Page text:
As I sat in my 7th meeting of the day last week, I began to drift away, far, far, away. Then on Friday, my trip to Houston was cancelled due to snow and ice and I had an entire day without a single meeting, it was magical, like finding a $20 bill in my coat pocket!
I have a secret, okay, its not a well kept secret, but here goes. I HATE meetings. Abhor them, can’t stand them, yet I spend many of my days in them. And I know you do too. We have a disease in Nonprofits about meetings: We have meetings about meetings; we have committees about committees. And you know what? Sometimes we’re really unproductive. Does your organization have meetingitis? How can you help solve the problem? Don’t get me wrong, I’m far from antisocial, I believe in the value of a GOOD meeting every now and then, but if you want to punish me, make me attend a meeting where I already know the conclusion because its predetermined and nothing is going to change as a result. I want to pull my eyelashes out!
Here are a few reasons why I thing we fall prey to meetingitis and what we can do about it. I have spent so much time in meetings, I feel guilty taking a break to use the restroom, all the while believing that most of the time, I am wasting my time, or it could better be used elsewhere.
- Stop accepting one hour meetings as the norm, move them to thirty minute meetings, keep them short and focused.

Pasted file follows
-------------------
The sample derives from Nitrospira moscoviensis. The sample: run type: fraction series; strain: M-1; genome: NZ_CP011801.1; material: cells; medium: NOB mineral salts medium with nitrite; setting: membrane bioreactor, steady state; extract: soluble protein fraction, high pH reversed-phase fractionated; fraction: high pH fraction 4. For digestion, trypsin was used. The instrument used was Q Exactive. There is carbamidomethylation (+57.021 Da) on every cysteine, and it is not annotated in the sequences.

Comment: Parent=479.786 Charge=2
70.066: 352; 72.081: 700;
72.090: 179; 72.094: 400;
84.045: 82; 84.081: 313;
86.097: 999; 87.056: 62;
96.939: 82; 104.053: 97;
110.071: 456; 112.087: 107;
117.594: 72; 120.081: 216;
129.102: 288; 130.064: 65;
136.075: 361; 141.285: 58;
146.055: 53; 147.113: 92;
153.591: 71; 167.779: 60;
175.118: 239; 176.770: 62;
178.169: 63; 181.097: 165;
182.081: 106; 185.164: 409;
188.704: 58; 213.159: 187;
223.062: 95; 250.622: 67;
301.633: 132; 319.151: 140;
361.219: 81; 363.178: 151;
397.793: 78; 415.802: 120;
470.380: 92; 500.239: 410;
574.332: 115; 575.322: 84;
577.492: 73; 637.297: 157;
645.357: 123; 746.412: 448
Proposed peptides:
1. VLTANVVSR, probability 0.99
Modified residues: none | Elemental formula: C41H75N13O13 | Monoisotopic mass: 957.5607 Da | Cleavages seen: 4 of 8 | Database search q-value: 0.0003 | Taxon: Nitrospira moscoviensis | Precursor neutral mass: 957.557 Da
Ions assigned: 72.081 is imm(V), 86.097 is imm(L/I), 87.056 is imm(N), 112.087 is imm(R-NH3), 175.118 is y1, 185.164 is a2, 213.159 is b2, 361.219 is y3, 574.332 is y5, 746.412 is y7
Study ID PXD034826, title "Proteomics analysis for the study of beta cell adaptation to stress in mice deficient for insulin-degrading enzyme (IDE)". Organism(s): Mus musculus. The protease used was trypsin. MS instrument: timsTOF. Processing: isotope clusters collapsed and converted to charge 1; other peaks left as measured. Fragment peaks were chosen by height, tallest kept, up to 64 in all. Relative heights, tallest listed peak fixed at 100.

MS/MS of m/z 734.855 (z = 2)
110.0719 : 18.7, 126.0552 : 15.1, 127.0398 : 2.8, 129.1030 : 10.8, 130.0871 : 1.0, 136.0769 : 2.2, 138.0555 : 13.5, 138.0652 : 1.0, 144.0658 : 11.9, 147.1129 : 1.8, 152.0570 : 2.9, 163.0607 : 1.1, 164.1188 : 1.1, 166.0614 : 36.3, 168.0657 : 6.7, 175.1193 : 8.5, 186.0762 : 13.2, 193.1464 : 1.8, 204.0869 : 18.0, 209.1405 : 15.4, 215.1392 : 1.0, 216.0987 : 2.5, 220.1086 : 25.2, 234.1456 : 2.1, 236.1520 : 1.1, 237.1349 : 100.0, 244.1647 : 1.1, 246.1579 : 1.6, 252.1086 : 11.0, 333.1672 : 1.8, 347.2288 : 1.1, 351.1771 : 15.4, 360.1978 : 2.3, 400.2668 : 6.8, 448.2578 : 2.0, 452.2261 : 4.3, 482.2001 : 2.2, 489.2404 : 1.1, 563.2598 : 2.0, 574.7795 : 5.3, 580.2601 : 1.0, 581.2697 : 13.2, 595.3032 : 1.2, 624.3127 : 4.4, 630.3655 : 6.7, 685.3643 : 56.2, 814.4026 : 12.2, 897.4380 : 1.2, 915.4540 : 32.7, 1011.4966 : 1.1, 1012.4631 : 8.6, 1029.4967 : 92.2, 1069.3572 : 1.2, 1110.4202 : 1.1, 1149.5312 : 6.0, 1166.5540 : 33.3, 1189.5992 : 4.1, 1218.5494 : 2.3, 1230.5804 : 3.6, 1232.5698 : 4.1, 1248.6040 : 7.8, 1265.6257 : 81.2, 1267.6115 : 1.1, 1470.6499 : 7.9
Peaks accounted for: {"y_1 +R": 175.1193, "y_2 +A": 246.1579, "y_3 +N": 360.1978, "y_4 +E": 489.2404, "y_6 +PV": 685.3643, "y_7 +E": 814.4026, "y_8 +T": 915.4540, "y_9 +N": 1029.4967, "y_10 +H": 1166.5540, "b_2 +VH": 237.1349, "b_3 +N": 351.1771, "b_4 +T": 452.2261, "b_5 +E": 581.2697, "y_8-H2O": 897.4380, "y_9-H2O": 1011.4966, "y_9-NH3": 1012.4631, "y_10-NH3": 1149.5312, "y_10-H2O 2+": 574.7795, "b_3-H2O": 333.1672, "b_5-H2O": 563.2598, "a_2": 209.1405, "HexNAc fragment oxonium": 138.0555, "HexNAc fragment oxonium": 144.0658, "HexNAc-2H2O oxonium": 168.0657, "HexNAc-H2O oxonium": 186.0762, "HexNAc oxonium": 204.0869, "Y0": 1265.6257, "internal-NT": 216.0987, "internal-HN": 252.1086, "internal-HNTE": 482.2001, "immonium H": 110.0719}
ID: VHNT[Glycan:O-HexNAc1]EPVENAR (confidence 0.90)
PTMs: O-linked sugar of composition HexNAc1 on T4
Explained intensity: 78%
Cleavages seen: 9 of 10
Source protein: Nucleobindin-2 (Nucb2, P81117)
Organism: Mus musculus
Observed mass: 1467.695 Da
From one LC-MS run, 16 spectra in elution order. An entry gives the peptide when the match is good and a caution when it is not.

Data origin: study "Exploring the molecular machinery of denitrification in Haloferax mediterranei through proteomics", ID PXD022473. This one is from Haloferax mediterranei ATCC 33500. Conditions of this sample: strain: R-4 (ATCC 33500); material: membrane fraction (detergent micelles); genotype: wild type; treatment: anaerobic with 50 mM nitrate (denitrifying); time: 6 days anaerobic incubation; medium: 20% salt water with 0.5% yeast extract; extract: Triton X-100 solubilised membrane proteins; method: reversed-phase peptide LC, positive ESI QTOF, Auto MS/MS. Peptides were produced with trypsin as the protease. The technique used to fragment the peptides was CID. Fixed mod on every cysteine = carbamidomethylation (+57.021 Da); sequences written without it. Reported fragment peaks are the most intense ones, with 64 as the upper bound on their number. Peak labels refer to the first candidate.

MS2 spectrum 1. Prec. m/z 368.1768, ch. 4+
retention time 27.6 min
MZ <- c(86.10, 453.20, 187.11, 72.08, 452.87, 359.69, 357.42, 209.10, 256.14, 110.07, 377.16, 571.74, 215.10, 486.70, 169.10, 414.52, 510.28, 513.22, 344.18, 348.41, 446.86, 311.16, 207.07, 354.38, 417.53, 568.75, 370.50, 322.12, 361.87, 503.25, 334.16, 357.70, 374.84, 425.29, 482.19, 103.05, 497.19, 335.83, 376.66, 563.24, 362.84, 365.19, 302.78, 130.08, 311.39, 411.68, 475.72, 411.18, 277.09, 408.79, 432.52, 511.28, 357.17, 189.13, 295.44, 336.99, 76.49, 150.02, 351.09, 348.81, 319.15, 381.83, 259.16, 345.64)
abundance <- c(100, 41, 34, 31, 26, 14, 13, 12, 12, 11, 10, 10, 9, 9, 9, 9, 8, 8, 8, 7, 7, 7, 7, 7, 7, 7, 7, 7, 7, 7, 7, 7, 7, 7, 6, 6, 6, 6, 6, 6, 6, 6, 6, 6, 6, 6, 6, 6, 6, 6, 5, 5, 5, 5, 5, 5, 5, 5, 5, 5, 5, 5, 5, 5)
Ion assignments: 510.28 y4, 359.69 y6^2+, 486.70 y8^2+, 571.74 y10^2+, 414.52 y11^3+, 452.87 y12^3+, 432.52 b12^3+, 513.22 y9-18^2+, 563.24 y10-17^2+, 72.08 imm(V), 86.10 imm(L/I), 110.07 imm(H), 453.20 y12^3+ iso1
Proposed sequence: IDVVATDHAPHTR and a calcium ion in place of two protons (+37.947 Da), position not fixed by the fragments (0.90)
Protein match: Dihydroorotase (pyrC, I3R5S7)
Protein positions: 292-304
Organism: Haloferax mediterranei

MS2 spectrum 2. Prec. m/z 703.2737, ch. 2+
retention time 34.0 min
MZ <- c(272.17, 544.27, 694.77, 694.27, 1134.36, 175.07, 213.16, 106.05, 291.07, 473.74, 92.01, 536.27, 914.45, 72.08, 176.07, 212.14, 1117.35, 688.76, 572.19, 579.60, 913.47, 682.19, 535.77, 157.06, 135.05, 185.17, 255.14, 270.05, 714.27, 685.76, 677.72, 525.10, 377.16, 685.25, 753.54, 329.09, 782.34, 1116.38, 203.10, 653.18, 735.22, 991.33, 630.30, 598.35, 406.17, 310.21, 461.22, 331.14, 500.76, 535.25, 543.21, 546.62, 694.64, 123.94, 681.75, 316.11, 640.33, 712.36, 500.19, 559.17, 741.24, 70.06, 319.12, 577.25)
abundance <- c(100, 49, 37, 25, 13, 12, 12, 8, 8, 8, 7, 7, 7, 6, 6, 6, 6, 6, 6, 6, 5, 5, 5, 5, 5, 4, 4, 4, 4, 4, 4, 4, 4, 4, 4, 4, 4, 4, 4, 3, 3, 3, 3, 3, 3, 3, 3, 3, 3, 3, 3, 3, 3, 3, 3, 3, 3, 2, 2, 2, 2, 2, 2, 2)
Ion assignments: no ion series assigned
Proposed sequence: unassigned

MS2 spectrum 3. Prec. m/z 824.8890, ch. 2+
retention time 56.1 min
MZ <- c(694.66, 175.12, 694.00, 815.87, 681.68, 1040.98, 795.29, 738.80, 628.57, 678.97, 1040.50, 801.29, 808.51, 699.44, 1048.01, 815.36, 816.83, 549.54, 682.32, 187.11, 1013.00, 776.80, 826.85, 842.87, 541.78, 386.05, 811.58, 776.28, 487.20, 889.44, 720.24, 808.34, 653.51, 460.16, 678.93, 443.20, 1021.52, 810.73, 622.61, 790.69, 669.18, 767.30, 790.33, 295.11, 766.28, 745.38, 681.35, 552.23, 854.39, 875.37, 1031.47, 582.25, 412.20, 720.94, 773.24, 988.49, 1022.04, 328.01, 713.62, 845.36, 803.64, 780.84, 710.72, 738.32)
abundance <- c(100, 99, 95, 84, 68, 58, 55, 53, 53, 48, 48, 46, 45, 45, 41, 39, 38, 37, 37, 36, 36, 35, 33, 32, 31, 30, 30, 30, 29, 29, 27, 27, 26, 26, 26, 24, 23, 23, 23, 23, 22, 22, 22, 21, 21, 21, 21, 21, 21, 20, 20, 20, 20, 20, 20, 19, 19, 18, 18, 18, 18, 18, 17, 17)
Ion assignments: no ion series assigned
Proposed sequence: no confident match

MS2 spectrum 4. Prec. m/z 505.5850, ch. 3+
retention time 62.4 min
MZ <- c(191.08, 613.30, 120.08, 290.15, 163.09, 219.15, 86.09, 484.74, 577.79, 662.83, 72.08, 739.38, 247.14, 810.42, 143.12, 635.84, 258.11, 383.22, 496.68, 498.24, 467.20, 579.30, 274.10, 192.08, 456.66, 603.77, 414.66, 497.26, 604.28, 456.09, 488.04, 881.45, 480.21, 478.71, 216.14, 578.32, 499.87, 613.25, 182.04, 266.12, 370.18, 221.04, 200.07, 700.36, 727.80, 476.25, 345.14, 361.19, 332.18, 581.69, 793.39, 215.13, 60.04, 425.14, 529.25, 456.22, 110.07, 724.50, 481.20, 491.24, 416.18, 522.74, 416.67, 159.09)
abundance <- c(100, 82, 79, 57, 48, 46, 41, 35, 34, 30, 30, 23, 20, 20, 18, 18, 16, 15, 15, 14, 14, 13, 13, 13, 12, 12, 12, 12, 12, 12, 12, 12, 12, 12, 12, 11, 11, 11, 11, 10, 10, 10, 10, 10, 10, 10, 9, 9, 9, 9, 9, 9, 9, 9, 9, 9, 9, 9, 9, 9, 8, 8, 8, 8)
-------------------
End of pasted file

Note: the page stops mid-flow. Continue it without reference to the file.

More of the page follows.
- Always have an agenda with a list of points necessary to cover and stick to it, my friend Mary Solomons is the queen of keeping us on task and focused and I love it!
- One of my clients calls a meeting where the cabinet is, or high level executives “an expensive meeting”. He’s right. How do we reduce the time or necessity of gathering all of the leaders together?
- Can this be accomplished via email or a short phone call? If so, schedule it! People tend to be less social then and more focused on the decision/task at hand.
- Meetings should always end with a summary of action items and a conclusion to move forward.
- Avoid distractions, cell phones, etc during meetings and have everyone hyper focused on the task at hand, a half hour away from email is a great thing. Place all "devices" in the center of the table, the first one who touches it, has to buy lunch or a round of drinks!
- It may be time to push back, while we all want a seat at the table, especially if there is free gummy worms, we may not need to always be there. The higher up in the organization you go, the more meetings you will be asked to attend- consider these questions-
o What is the purpose of the meeting?
o Is it related to my overall goals?
o What do you expect from me?
o How long will it last?
o For which part of the agenda will you need my input?
o I may need to leave after my contribution. What time will you be dealing with the topics related to me?
o Do I really need to be there?
o If you need input from our department, can someone else attend instead of me?
o Are decisions likely to be made that only I can make, or can I delegate or sidestep?
- There are few more thrilling opportunities for a junior teammate than being asked to come to a meeting of higher ups. Why not delegate and have someone serve as your representative. Go with them the first two times then quietly disappear and leave them to represent you and your team. It will be a growth point for them, you, and your organization.
- Keep your meetings small and focused. When you see a meeting request with 8-12 people on it, it usually means that the organizer didn’t know who they should be talking to.
What are you thoughts? How do you avoid meetingitis? I welcome your thoughts and perspectives.